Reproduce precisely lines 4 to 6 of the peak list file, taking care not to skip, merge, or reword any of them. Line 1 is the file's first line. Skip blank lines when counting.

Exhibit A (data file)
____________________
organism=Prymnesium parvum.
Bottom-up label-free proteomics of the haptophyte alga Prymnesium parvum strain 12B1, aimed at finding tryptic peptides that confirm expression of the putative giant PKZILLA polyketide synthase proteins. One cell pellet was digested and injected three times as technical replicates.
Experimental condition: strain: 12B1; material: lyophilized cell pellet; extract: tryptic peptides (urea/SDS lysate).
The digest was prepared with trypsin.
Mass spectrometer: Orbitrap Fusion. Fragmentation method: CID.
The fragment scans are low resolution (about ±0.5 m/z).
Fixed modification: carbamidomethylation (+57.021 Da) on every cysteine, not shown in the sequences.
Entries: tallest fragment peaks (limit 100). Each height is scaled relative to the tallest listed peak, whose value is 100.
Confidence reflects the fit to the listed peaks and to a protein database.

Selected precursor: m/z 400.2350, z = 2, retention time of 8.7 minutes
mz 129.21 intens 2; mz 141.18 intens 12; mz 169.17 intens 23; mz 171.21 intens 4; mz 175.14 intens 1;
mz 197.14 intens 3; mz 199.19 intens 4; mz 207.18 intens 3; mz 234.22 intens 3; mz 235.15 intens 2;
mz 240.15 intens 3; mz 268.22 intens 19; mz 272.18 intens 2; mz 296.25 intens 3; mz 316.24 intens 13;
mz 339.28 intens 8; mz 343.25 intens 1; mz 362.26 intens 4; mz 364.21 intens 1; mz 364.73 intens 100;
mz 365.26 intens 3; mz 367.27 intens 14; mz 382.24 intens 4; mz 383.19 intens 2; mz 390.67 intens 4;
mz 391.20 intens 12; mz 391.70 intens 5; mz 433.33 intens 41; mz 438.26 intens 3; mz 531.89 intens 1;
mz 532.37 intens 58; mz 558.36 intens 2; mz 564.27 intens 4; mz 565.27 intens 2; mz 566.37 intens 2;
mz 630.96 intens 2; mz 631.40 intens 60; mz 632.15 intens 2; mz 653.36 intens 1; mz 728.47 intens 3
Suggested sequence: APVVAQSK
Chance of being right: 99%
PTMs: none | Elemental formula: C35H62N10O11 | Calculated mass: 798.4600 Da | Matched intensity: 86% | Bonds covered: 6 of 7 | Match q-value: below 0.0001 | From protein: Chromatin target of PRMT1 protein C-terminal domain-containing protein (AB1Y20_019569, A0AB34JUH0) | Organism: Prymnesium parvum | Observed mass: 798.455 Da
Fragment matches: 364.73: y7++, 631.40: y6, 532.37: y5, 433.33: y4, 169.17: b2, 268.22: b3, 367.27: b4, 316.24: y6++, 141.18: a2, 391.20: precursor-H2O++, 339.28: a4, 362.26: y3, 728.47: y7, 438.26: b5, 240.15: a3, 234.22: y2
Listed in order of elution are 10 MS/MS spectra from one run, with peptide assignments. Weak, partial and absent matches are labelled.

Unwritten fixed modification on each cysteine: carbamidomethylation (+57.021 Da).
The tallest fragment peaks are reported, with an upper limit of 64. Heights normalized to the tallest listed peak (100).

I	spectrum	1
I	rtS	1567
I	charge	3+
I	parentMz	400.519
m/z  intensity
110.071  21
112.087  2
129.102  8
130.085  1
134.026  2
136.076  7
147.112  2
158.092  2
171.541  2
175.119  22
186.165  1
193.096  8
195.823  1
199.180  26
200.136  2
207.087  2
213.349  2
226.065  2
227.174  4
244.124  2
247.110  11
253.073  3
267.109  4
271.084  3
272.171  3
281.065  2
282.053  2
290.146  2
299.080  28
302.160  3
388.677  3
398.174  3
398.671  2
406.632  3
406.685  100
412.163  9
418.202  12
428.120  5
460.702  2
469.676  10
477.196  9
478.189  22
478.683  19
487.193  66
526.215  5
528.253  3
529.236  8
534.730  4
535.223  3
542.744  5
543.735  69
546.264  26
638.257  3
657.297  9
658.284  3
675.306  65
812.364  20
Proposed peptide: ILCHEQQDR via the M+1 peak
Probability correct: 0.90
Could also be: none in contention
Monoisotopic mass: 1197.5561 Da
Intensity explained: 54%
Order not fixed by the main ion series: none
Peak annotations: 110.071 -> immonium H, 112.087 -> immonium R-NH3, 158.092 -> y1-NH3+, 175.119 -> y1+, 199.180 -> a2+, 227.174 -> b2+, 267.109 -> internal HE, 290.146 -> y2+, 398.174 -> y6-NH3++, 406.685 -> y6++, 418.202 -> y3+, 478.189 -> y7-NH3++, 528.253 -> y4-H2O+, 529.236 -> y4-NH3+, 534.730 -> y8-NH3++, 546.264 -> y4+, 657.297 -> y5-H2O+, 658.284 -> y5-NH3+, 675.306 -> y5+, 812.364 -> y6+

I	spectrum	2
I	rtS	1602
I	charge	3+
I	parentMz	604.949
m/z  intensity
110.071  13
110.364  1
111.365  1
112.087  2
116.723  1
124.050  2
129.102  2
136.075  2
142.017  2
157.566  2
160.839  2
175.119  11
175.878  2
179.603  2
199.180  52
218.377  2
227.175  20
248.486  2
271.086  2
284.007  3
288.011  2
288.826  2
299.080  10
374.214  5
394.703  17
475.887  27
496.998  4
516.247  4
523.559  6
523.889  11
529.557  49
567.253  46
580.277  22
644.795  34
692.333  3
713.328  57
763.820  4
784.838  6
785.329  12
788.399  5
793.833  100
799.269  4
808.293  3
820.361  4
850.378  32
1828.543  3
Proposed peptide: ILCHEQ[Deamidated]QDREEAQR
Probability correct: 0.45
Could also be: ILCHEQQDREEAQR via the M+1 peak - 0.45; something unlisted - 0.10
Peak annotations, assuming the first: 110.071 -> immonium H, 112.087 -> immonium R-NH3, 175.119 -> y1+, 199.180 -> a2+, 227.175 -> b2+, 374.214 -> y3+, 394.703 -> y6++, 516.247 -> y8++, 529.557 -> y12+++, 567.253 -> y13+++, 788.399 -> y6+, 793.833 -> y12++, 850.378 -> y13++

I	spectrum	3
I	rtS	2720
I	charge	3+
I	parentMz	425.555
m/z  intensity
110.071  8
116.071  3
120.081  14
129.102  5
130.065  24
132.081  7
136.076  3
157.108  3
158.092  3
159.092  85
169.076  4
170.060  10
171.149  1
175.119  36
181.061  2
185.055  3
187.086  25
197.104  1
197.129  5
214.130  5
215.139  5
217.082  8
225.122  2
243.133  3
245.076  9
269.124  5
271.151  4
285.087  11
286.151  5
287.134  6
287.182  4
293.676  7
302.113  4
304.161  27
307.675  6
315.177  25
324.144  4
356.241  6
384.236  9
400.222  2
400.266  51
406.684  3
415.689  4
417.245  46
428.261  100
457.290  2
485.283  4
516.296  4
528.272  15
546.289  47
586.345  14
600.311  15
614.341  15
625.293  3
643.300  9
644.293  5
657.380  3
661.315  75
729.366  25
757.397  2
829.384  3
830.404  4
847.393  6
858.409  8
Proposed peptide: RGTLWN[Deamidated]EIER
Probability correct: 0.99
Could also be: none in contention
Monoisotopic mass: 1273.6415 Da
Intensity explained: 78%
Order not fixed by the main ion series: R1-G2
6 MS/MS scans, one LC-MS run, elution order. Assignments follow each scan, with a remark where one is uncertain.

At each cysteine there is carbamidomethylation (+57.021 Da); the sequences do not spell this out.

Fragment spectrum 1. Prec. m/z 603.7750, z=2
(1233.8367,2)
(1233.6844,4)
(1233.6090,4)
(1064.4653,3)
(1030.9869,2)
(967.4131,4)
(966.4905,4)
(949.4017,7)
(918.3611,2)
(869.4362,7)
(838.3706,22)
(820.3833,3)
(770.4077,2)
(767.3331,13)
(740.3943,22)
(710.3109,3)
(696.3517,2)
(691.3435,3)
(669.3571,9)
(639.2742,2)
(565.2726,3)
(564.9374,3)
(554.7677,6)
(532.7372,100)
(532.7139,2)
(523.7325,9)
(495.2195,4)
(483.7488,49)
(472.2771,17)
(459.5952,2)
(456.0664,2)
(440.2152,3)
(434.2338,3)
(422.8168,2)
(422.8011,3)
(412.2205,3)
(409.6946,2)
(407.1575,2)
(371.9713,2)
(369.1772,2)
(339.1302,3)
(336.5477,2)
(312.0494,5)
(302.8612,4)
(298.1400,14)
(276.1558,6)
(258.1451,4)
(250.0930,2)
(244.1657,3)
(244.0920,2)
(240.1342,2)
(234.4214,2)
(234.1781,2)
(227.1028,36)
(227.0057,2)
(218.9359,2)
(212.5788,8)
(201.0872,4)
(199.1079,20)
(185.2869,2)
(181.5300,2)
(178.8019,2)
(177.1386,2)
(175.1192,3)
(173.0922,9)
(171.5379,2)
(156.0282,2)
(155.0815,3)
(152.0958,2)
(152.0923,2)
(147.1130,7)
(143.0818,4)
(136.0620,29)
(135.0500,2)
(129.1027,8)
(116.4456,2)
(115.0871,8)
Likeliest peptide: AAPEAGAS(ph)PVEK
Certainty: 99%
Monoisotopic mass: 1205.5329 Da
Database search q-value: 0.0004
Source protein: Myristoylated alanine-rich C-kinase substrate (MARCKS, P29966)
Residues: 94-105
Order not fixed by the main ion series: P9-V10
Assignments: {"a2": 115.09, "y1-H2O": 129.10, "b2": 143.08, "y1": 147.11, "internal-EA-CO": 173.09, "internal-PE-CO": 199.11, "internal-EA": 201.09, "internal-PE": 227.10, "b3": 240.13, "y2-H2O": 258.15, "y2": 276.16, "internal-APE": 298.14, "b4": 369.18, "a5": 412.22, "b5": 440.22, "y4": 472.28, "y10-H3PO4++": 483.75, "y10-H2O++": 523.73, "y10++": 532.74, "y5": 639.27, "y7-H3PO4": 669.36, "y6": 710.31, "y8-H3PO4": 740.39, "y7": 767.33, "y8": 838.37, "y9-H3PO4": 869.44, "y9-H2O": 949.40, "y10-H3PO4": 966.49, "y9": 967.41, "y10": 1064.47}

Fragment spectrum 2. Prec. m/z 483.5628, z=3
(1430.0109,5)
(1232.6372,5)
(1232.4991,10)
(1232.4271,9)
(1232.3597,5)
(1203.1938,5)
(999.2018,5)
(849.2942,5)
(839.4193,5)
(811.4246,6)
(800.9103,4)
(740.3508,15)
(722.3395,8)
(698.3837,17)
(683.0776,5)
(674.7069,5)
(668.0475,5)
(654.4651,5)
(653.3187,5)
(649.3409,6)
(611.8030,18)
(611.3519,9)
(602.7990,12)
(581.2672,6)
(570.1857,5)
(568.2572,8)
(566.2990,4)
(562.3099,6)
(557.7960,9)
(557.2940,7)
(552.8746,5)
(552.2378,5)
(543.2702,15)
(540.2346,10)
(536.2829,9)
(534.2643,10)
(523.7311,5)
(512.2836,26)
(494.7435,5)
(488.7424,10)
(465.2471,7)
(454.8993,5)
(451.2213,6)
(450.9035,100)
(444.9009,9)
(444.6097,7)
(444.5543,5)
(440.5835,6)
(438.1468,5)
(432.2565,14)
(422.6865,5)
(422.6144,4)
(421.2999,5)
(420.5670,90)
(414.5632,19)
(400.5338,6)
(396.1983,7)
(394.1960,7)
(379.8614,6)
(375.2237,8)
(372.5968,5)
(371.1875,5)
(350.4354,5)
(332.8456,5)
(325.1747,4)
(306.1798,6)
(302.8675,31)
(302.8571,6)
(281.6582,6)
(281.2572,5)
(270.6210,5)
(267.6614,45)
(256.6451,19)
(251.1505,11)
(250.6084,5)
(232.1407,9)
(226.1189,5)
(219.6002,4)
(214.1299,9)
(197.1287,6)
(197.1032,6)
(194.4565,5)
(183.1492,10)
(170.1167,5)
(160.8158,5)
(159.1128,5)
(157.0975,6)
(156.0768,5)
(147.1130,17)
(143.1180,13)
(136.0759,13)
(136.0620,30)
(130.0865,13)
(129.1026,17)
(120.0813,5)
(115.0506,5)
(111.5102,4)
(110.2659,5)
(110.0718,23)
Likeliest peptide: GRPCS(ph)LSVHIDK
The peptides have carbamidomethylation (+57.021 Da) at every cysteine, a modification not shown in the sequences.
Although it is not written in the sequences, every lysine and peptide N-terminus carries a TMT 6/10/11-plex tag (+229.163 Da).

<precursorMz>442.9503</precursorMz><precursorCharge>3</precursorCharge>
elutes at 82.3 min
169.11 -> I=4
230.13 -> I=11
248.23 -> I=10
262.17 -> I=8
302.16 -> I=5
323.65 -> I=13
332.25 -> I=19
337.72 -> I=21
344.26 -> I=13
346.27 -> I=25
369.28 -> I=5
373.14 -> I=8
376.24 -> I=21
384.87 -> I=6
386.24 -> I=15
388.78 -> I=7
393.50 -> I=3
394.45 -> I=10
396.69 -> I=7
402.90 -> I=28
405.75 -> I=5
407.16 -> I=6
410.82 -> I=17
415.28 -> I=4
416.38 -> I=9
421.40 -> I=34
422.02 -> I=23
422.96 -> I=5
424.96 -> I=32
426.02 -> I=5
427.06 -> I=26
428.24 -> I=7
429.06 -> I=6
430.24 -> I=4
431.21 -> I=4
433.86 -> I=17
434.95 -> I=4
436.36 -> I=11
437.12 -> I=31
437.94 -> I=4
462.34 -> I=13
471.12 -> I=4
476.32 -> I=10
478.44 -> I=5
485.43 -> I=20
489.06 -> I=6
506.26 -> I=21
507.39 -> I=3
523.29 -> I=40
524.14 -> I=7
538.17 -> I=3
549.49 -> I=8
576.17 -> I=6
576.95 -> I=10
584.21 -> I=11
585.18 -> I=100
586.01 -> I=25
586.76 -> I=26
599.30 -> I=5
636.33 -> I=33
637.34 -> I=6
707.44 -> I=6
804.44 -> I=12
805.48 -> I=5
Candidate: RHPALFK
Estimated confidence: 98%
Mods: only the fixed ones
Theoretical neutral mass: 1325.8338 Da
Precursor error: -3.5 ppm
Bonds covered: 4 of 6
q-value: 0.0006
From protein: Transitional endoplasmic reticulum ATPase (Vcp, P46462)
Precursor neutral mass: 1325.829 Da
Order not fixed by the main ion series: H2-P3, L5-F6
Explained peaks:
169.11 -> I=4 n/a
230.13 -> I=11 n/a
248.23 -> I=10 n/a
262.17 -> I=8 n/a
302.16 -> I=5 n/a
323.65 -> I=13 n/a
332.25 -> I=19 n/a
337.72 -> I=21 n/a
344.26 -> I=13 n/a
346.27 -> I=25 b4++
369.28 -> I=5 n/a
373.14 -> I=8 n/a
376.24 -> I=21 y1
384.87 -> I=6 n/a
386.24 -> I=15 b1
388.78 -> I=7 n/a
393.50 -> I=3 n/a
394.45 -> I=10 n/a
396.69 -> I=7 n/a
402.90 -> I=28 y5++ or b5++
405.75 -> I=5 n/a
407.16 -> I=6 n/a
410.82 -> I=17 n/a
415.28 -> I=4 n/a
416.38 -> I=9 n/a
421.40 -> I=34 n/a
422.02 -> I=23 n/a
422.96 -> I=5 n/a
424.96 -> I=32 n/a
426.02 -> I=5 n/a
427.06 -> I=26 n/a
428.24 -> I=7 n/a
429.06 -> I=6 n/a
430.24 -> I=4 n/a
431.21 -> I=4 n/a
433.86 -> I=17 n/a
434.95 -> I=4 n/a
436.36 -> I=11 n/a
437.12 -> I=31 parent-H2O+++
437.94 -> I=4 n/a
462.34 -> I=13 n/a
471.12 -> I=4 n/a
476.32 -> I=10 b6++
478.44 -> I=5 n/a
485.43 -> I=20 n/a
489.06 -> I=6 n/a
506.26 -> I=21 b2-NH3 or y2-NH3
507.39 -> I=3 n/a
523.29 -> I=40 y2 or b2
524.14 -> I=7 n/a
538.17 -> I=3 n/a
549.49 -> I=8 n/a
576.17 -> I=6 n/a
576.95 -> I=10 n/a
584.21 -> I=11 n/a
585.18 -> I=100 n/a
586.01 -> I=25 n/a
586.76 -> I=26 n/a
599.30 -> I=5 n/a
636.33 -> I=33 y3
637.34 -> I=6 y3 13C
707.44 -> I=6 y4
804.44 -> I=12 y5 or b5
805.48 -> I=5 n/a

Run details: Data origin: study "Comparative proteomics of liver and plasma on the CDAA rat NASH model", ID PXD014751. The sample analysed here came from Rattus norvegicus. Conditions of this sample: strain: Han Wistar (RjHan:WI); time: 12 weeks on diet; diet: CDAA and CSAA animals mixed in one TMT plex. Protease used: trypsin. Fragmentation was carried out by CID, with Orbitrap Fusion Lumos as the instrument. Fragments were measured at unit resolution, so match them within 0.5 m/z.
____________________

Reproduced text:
The digest was prepared with trypsin.
Mass spectrometer: Orbitrap Fusion. Fragmentation method: CID.
The fragment scans are low resolution (about ±0.5 m/z).